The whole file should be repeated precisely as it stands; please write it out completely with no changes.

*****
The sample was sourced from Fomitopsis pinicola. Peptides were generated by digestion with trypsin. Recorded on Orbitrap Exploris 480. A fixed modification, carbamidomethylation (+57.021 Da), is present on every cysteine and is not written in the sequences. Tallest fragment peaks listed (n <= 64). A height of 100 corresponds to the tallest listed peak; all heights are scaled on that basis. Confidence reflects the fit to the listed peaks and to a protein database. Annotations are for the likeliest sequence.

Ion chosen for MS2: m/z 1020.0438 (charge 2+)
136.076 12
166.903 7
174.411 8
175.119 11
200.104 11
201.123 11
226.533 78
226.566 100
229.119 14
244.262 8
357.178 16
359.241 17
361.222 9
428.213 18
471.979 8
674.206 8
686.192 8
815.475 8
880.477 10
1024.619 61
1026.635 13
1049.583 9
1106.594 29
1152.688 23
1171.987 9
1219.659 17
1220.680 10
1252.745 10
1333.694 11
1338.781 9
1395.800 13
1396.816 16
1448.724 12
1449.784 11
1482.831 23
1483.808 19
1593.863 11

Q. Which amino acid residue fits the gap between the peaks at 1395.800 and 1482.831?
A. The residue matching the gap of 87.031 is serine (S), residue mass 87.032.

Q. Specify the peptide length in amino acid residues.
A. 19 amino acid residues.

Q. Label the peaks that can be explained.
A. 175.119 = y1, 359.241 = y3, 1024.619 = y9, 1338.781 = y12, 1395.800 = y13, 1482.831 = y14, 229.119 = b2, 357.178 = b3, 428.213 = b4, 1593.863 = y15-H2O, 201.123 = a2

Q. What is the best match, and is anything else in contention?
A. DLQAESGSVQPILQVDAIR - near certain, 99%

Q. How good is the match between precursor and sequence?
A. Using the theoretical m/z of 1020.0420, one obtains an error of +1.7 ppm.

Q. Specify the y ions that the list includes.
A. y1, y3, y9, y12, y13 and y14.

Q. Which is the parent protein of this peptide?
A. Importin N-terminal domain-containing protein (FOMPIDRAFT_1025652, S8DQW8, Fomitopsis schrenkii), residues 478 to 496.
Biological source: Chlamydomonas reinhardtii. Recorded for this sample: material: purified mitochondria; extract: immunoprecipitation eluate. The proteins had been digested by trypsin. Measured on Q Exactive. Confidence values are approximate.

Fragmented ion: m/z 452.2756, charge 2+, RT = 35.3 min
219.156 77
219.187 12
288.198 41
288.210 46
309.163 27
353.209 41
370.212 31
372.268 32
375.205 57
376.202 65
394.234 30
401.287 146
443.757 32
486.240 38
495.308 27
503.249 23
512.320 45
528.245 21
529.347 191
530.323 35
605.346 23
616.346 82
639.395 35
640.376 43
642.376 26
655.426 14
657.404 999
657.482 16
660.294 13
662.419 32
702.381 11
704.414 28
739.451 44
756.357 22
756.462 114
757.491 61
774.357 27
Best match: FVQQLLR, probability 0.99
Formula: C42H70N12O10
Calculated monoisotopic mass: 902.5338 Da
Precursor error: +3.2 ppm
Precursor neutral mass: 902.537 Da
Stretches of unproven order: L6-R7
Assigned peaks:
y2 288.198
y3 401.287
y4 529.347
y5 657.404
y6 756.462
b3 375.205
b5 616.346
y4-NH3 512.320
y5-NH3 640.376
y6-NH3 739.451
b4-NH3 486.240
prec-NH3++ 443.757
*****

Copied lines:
The sample was sourced from Fomitopsis pinicola. Peptides were generated by digestion with trypsin. Recorded on Orbitrap Exploris 480. A fixed modification, carbamidomethylation (+57.021 Da), is present on every cysteine and is not written in the sequences. Tallest fragment peaks listed (n <= 64). A height of 100 corresponds to the tallest listed peak; all heights are scaled on that basis. Confidence reflects the fit to the listed peaks and to a protein database. Annotations are for the likeliest sequence.

Ion chosen for MS2: m/z 1020.0438 (charge 2+)
136.076 12
166.903 7
174.411 8
175.119 11
200.104 11
201.123 11
226.533 78
226.566 100
229.119 14
244.262 8
357.178 16
359.241 17
361.222 9
428.213 18
471.979 8
674.206 8
686.192 8
815.475 8
880.477 10
1024.619 61
1026.635 13
1049.583 9
1106.594 29
1152.688 23
1171.987 9
1219.659 17
1220.680 10
1252.745 10
1333.694 11
1338.781 9
1395.800 13
1396.816 16
1448.724 12
1449.784 11
1482.831 23
1483.808 19
1593.863 11

Q. Which amino acid residue fits the gap between the peaks at 1395.800 and 1482.831?
A. The residue matching the gap of 87.031 is serine (S), residue mass 87.032.

Q. Specify the peptide length in amino acid residues.
A. 19 amino acid residues.

Q. Label the peaks that can be explained.
A. 175.119 = y1, 359.241 = y3, 1024.619 = y9, 1338.781 = y12, 1395.800 = y13, 1482.831 = y14, 229.119 = b2, 357.178 = b3, 428.213 = b4, 1593.863 = y15-H2O, 201.123 = a2

Q. What is the best match, and is anything else in contention?
A. DLQAESGSVQPILQVDAIR - near certain, 99%

Q. How good is the match between precursor and sequence?
A. Using the theoretical m/z of 1020.0420, one obtains an error of +1.7 ppm.

Q. Specify the y ions that the list includes.
A. y1, y3, y9, y12, y13 and y14.

Q. Which is the parent protein of this peptide?
A. Importin N-terminal domain-containing protein (FOMPIDRAFT_1025652, S8DQW8, Fomitopsis schrenkii), residues 478 to 496.
Biological source: Chlamydomonas reinhardtii. Recorded for this sample: material: purified mitochondria; extract: immunoprecipitation eluate. The proteins had been digested by trypsin. Measured on Q Exactive. Confidence values are approximate.

Fragmented ion: m/z 452.2756, charge 2+, RT = 35.3 min
219.156 77
219.187 12
288.198 41
288.210 46
309.163 27
353.209 41
370.212 31
372.268 32
375.205 57
376.202 65
394.234 30
401.287 146
443.757 32
486.240 38
495.308 27
503.249 23
512.320 45
528.245 21
529.347 191
530.323 35
605.346 23
616.346 82
639.395 35
640.376 43
642.376 26
655.426 14
657.404 999
657.482 16
660.294 13
662.419 32
702.381 11
704.414 28
739.451 44
756.357 22
756.462 114
757.491 61
774.357 27
Best match: FVQQLLR, probability 0.99
Formula: C42H70N12O10
Calculated monoisotopic mass: 902.5338 Da
Precursor error: +3.2 ppm
Precursor neutral mass: 902.537 Da
Stretches of unproven order: L6-R7
Assigned peaks:
y2 288.198
y3 401.287
y4 529.347
y5 657.404
y6 756.462
b3 375.205
b5 616.346
y4-NH3 512.320
y5-NH3 640.376
y6-NH3 739.451
b4-NH3 486.240
prec-NH3++ 443.757